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Bristol Cars to make a comeback

A British institution revived

14/07/2014 09:56 | Comments: 
The new owner of the iconic British car manufacturer that went bankrupt in 2011 is committed to making cars worthy of the brand’s heritage, starting by developing a hybrid.

Fans of Bristol Cars will be pleased to hear that the legendary car maker which had been manufacturing quintessentially British hand-made cars since the 1940’s and went into administration three years ago is about to be revived. Although the new owner, Surrey-based Kamkord Autokraft, a part of the Frazer-Nash group acquired Bristol’s assets and goodwill in 2011, they have been focusing on restoring and selling the remaining old models until now.

The secretive company which for quite some time was reluctant to reveal more than vague plans to “definitely build new Bristols designed and built in Britain” have finally blown the lid off their first offering, a limited electric car to be released in the coming years. So far the only feature of the future car that has been introduced in detail by the company which happens to focus on developing hybrid and pure electric vehicle powertrains is, yep, the powertrain. The sedan will feature four brushless electric motors, one powering each wheel, and the battery pack will be located below the floor pan. The car will be fitted with an internal combustion engine in the front but the compact three-cylinder engine will only be responsible for extending the range. The car is expected to cost around €300,000.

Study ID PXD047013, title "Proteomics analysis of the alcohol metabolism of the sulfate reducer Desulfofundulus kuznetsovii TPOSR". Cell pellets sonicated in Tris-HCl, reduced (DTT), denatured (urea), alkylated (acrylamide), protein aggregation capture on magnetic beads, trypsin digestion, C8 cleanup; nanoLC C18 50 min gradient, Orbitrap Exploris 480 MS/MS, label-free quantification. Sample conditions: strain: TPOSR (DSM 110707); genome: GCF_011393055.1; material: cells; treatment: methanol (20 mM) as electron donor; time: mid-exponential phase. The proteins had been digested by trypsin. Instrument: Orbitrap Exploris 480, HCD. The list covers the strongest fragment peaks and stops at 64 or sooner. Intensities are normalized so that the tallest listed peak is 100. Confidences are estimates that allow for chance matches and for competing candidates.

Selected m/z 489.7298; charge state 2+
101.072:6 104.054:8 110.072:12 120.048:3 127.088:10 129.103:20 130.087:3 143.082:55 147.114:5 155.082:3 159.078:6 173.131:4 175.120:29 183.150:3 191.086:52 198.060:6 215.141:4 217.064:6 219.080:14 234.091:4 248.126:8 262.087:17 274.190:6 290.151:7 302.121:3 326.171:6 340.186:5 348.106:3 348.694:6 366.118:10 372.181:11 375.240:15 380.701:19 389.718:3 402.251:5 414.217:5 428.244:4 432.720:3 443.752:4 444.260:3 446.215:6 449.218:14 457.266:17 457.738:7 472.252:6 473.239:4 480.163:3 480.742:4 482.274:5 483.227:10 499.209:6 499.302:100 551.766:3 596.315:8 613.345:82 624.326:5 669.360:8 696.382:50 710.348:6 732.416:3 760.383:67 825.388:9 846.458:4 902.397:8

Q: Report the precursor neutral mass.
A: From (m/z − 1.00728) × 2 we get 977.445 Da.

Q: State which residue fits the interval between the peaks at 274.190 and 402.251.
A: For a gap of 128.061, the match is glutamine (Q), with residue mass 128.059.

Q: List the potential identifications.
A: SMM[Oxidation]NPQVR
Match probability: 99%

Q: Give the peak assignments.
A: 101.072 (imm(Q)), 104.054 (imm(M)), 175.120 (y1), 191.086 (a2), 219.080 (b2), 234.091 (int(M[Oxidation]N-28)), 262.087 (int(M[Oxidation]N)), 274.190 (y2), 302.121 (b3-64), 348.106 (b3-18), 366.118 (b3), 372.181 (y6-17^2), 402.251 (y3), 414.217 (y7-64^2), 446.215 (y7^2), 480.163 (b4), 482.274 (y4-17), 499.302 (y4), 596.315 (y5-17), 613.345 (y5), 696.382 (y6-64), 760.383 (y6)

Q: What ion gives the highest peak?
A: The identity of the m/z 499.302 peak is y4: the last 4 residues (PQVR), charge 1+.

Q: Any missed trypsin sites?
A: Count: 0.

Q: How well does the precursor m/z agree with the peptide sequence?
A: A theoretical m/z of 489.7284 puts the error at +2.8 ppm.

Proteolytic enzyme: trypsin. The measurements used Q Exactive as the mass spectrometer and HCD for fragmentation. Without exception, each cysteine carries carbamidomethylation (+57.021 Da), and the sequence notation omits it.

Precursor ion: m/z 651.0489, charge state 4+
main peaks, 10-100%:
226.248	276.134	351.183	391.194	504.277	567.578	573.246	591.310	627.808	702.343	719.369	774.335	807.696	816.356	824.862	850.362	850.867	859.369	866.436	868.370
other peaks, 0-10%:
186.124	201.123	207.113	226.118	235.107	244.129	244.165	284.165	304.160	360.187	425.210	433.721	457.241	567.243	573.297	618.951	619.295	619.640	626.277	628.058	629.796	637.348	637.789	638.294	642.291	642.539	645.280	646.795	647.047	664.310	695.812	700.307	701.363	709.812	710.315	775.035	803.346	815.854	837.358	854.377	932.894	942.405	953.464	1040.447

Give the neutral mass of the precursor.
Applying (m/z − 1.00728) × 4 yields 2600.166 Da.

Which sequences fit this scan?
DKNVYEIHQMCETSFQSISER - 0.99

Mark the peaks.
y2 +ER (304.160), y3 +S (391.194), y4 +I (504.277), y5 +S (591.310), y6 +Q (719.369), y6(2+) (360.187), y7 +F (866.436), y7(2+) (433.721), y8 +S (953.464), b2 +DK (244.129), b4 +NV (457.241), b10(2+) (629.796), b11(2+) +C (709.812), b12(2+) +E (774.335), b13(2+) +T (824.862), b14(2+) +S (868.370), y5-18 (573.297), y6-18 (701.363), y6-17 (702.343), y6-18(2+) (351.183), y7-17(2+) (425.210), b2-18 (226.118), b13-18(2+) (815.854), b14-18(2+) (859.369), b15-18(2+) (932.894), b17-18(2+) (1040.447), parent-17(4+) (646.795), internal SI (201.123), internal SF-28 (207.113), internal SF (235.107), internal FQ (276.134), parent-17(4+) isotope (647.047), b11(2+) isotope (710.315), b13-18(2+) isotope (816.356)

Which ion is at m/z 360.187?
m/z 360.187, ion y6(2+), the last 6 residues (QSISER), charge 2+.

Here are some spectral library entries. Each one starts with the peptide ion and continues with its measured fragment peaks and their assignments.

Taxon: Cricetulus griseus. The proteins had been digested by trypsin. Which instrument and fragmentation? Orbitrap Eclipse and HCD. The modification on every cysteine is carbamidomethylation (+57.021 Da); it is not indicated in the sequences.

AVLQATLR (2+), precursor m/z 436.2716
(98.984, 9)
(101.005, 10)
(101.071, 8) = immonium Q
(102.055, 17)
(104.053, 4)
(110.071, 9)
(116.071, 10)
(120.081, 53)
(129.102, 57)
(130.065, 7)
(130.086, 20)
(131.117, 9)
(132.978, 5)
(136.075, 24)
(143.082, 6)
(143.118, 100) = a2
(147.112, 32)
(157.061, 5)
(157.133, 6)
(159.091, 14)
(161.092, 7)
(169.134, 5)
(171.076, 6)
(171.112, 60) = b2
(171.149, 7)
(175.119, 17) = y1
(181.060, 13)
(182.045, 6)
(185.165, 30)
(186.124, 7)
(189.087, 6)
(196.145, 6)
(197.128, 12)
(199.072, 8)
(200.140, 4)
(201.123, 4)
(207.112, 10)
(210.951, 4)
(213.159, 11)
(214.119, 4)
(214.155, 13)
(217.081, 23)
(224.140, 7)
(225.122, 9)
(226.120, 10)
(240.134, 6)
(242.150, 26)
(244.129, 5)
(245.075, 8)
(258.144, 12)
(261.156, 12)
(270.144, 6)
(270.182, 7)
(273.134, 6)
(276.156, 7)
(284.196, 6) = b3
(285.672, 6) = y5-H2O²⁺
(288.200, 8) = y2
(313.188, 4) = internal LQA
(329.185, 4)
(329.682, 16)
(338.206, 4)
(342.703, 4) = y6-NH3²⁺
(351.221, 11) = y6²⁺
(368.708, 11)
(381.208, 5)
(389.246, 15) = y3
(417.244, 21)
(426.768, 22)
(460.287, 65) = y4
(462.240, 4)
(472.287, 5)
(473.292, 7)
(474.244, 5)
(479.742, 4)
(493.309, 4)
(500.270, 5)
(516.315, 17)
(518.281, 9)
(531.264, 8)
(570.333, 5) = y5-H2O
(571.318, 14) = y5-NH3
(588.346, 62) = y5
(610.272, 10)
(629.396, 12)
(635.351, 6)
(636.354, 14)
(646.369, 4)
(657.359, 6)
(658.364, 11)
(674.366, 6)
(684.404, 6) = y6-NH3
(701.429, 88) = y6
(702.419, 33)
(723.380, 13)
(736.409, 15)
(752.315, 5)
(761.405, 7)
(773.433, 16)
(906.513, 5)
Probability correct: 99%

Frazer-Nash are of course no newcomers to the world of luxury cars, having built the 190mph Namir electric supercar introduced at the Goodwood Festival of Speed last year as well as a special drivetrain used to power a Proton participating in the recent Brighton-London Future Car Challenge. They clearly mean business, but it will definitely take years before we get to see results.

One of the icons of discerning British taste, Bristol Cars were making around 200 cars a year in their heyday, all by hand, and had a waiting list of 18 months. Bristols were the epitome of understated British elegance and the luxury cars of choice of the wealthiest who wouldn’t be caught dead in something as ostentatious as a Rolls-Royce or a Bentley.

Rumour has it Grand Prix driver Tony Crook, who was the owner of the company for decades, had a habit of personally selecting the lucky ones deemed worthy of owning a Bristol from the hopeful applicants to ensure the brand’s image remained flawless.

By its final decade, though, production had declined to just 20 cars a year -with even Bono and Liam Gallagher making the grade as owners- before the company went into administration in 2011.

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